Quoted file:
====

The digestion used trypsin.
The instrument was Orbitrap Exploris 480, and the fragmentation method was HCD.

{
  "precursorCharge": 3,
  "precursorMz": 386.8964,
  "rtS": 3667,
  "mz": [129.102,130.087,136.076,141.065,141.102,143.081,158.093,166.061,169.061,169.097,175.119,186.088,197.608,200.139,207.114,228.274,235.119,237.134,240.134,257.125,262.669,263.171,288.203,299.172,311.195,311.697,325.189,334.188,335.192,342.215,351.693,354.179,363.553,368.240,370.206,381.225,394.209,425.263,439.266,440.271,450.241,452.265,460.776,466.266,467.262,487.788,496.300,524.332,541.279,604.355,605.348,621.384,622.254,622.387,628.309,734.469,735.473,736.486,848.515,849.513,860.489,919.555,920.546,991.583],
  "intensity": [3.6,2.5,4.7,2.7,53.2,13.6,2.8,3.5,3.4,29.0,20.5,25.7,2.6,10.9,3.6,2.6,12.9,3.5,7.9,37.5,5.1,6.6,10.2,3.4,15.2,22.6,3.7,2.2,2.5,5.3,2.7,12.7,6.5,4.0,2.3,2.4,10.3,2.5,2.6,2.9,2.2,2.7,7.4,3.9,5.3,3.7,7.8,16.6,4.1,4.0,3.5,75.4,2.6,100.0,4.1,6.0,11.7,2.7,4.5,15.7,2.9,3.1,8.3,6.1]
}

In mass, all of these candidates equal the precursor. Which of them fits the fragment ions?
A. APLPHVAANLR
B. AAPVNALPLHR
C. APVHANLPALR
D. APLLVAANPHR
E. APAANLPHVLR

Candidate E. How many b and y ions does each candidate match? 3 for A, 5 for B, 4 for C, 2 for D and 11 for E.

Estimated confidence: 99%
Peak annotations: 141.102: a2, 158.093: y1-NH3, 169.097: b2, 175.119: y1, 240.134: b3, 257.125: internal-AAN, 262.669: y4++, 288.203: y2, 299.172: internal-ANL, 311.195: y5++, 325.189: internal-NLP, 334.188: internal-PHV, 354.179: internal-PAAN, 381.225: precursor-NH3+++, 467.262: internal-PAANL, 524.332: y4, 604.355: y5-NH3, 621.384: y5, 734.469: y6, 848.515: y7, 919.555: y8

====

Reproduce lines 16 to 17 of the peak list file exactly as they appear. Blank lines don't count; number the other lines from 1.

Candidate E. How many b and y ions does each candidate match? 3 for A, 5 for B, 4 for C, 2 for D and 11 for E.

Estimated confidence: 99%